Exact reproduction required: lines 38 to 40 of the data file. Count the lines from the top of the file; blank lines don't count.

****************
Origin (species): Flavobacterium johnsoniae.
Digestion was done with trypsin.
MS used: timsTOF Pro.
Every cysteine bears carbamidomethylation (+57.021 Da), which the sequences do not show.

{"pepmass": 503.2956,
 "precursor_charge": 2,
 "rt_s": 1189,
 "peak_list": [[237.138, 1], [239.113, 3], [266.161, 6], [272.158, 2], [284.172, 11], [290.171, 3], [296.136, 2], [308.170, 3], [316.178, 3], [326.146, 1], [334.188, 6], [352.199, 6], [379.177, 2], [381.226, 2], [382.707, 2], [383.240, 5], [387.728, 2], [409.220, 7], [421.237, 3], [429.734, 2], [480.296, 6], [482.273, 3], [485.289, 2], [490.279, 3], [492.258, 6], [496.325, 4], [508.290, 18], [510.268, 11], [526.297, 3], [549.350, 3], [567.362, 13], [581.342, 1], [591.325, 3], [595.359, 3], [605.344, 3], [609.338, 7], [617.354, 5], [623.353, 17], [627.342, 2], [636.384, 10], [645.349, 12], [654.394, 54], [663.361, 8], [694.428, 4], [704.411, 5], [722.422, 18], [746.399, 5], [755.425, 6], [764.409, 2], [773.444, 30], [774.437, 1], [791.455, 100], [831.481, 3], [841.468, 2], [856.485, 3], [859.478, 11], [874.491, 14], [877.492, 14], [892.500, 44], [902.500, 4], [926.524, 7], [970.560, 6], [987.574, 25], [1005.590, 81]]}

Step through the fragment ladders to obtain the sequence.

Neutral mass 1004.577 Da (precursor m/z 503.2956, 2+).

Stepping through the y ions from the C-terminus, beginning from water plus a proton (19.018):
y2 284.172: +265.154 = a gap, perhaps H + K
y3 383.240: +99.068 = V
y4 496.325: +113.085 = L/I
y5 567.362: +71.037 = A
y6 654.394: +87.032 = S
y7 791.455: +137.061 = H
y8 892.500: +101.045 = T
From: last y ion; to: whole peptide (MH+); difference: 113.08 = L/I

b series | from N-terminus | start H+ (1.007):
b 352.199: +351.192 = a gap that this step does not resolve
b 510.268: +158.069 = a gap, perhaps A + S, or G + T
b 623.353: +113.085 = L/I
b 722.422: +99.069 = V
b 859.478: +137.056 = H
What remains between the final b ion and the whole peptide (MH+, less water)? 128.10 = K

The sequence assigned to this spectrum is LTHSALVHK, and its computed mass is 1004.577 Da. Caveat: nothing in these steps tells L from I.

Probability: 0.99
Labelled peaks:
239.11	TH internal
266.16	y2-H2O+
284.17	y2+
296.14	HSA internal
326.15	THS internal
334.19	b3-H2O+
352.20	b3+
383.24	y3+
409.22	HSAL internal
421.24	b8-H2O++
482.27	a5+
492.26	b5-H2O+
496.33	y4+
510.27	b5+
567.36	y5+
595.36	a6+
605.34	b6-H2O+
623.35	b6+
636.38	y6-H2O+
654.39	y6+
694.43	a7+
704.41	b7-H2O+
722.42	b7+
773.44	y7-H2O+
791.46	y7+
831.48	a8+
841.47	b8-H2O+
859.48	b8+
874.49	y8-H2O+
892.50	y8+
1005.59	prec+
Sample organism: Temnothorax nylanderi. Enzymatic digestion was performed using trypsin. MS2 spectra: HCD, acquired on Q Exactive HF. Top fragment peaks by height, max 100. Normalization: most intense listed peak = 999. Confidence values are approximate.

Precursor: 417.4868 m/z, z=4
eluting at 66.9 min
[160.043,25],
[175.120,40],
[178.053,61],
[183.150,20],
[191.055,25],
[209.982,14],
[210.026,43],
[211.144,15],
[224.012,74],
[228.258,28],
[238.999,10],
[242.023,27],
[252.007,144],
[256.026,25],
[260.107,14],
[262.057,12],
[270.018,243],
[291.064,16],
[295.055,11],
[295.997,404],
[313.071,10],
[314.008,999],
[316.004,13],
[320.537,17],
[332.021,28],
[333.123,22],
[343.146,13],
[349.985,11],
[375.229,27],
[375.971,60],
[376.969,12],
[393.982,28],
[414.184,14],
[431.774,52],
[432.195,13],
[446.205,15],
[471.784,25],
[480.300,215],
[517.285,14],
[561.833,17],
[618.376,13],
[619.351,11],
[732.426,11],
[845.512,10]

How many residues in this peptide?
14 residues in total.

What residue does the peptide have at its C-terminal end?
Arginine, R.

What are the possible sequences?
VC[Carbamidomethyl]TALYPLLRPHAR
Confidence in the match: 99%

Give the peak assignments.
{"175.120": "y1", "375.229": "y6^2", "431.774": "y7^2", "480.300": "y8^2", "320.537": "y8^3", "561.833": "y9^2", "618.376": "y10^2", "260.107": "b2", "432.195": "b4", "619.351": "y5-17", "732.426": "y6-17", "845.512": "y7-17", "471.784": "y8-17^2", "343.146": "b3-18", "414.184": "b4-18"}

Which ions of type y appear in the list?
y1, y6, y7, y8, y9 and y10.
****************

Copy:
409.22	HSAL internal
421.24	b8-H2O++
482.27	a5+